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Deployer System Administration Guide

How to Start/Stop the Deployer

If you’re using CrafterCMS installed on a server, starting and stopping the Deployer is very easy. From the command line, navigate to the {env-directory}, authoring or delivery environment folder, and then inside the bin folder, run ./crafter.sh start_deployer to start the Deployer or ./crafter.sh stop_deployer to stop the Deployer.


Global Configuration

Crafter Deployer has two main property configuration files found in {env-directory}/bin/crafter-deployer/config:

  • application.yaml: contains the global application properties, like the server port and the locations of other configuration files.

  • base-target.yaml: contains the common properties for all targets. In here you can find properties for configuring indexing with Crafter Search and deployment email notifications.

The application.yaml file is loaded automatically by Spring Boot, so its properties can be overridden in the standard external locations defined by Spring Boot:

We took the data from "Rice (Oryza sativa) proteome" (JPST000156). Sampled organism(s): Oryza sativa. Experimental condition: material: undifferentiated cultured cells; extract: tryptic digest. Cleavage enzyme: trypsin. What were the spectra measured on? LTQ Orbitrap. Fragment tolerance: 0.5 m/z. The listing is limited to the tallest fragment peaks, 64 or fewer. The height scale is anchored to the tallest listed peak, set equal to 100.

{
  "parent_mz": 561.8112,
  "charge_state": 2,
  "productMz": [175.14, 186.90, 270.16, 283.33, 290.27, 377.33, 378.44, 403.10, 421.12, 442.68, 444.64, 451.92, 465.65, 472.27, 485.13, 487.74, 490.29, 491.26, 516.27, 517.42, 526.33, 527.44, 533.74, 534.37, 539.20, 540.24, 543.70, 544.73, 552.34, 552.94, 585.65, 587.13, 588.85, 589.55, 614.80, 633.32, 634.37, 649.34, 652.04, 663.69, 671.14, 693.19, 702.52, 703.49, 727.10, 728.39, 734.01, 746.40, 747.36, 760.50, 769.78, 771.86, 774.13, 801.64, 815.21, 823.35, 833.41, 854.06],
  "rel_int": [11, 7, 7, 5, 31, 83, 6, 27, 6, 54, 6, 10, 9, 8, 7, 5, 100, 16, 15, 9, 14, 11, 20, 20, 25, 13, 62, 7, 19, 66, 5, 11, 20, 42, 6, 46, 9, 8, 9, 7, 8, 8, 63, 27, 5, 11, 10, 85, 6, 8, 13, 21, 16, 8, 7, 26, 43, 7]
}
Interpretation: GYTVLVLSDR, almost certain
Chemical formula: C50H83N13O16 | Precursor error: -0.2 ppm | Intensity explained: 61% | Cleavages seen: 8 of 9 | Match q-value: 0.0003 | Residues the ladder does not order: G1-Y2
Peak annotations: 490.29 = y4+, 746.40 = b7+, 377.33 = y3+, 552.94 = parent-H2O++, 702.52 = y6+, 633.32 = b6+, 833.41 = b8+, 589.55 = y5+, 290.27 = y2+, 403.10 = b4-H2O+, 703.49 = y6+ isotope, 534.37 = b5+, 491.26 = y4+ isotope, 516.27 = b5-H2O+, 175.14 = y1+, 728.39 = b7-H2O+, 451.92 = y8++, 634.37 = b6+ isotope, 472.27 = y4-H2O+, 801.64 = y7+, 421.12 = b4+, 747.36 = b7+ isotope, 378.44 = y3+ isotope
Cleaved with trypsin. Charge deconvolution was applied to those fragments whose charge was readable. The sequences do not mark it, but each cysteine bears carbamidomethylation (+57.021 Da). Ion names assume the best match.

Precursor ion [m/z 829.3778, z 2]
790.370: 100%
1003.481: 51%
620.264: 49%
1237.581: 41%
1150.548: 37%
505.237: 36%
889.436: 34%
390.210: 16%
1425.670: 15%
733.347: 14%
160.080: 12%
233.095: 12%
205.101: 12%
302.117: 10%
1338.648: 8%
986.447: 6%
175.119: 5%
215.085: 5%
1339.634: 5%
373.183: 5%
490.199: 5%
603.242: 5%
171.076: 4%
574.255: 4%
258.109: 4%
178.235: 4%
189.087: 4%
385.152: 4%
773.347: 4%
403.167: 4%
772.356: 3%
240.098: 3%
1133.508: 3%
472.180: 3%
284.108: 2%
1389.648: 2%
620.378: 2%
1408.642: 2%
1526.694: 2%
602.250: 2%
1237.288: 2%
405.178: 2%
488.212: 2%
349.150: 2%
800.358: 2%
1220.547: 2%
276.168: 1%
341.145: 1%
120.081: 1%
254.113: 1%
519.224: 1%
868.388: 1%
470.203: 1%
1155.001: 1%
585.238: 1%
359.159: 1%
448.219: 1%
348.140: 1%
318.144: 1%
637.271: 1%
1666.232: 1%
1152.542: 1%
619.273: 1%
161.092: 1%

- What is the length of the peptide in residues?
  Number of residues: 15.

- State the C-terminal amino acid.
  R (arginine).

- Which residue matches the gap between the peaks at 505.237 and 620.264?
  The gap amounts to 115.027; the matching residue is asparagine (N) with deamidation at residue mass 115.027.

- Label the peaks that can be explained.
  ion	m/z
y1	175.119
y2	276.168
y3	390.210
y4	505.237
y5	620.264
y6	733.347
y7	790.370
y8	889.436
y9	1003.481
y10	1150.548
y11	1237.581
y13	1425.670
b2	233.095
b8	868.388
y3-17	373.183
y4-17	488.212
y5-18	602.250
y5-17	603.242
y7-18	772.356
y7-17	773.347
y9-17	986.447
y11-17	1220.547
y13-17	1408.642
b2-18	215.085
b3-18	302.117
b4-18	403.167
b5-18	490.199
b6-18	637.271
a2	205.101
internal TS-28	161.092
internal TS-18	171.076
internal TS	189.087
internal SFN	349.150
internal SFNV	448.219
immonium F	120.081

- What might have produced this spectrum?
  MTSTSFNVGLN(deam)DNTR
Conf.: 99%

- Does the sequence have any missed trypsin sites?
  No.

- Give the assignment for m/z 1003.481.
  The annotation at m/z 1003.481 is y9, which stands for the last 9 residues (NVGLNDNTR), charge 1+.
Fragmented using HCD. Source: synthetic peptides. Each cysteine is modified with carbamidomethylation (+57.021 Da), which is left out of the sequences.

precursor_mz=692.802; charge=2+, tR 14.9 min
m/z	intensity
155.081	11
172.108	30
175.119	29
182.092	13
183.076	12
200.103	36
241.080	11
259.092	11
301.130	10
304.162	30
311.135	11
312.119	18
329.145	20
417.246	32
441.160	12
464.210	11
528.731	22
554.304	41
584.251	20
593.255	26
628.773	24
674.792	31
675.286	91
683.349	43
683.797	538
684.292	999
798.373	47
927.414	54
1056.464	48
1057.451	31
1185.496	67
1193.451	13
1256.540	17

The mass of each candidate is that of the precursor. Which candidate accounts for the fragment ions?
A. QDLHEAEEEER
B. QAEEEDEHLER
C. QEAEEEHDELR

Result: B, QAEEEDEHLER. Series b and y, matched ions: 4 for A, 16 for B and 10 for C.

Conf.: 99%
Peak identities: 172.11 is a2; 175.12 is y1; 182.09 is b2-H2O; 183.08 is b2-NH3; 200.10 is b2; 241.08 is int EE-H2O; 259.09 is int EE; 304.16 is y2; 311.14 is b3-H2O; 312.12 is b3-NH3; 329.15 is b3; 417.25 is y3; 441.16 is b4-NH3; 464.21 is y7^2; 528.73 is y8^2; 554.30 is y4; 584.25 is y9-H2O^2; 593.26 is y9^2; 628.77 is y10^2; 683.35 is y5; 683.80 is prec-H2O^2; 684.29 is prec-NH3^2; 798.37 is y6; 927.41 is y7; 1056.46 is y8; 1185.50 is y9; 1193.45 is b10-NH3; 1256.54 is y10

1. application.yaml in a config directory under the current directory.

  2. application.yaml in the the current directory.

  3. application.yaml in a config directory in the classpath.

  4. application.yaml in the classpath root.

You can also override the application.yaml properties by specifying them as System properties, e.g. -Dserver.port=7171.

The base-target.yaml file is handled a little bit different. This file is loaded by Crafter Deployer every time a new target is being added, and is merged with the specific properties of the target, with the target’s properties taking precedence. By default, the override location for this configuration file is ./config/base-target.yaml, but it can be changed through the application.yaml property deployer.main.targets.config.baseYaml.overrideLocation.

Target Configuration

Each deployment target has it’s own YAML configuration file, where the properties of the target and it’s entire deployment pipeline is specified. Without this file the Deployer doesn’t know of the existence of the target. By default these configuration files reside under ./config/targets (in the case of the CrafterCMS installed on a server, they’re under CRAFTER_HOME/data/deployer/targets).

Target configurations vary a lot between authoring and delivery, since an authoring target works on a local repository while a delivery target pulls the files from a remote repository. But target configurations between the same environment don’t change a lot. Having said that, the following two examples can be taken as a base for most authoring/delivery target configuration files: